On the monday night there were 6000 police officers for all of london. The riots were all over this enormous city and they were far outnumbered. When Cameron FINALLY returned to office he put a further 10,000 officers on the beat. But this was Tuesday and it was way too late. Why was this not done after Sat, after Sun? No one knows.

As I said all of this allowed a crack to open in society, a window whereby any kind of behaviour was allowed to exist. The results, no matter their genesis were awful for everyone, there is not doubt about that.

For 3 days there was the constant sound of helicopters and police sirens, it started to drive me crazy. It made it hard to sleep and even now 3 days after it subsided, if I hear a siren I get edgy as the sound reminds me of 'that' period, 'that' atmosphere. This will go and of course London is a city with frequent sirens but I am trying to express how insanely oppressive the environment was here. I can't imagine what it was like where the actual events were going on. I ran into one friend who lived on a street where a bus was set on fire and he said it was really the worst thing imaginable, absolute horror. But I am sure you have had plenty of coverage of this perspective over there along with very little opinion from the black community. Of course the initial irrational response of the public was punish the perpetrators as harsh as possible, but of there has to be a reason this all happens. The answer is simply not as clean cut as the various articles I have read in the media this week or opinions I have seen expressed on Facebook et al.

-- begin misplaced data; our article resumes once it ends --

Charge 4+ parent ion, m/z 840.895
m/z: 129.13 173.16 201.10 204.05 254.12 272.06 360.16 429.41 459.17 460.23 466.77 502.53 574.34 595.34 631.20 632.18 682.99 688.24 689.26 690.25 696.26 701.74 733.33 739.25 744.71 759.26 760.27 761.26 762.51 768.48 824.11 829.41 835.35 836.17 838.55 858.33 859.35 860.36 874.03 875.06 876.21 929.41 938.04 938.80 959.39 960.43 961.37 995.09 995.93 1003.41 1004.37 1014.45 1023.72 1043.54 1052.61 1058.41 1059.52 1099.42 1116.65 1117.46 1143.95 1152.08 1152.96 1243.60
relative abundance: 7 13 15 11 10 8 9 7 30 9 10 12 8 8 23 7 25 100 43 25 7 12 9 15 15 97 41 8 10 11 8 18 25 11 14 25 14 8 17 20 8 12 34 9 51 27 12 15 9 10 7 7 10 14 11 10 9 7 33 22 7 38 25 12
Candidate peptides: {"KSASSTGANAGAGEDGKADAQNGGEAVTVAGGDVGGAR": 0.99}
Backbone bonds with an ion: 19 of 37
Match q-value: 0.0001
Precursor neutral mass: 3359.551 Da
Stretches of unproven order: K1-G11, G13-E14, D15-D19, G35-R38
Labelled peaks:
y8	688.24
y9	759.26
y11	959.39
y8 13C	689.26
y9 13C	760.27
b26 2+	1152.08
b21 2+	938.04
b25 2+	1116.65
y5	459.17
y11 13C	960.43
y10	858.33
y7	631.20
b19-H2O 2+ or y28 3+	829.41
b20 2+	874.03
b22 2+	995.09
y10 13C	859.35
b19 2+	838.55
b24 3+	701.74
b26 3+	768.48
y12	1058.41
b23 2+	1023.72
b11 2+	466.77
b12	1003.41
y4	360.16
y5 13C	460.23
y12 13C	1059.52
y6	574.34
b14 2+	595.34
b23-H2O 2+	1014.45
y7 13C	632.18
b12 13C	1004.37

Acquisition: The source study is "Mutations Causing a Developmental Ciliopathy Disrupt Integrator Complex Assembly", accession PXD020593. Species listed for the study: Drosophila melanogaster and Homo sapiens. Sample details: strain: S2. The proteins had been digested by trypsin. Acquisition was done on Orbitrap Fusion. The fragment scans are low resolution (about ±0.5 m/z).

The actions themselves for the most part were not directed at individuals, it was against property and the police (this point remains defunct as there simply were not many around) - it was a confusion of anger and opportunity. All the shiny capitalist goods these people can rarely afford had suddenly become available at no cost, a corrupt government who demands people consume but does not give them the opportunity to earn decent wages may result in this distorted view of commerce as seen by the rampant looting that took place here.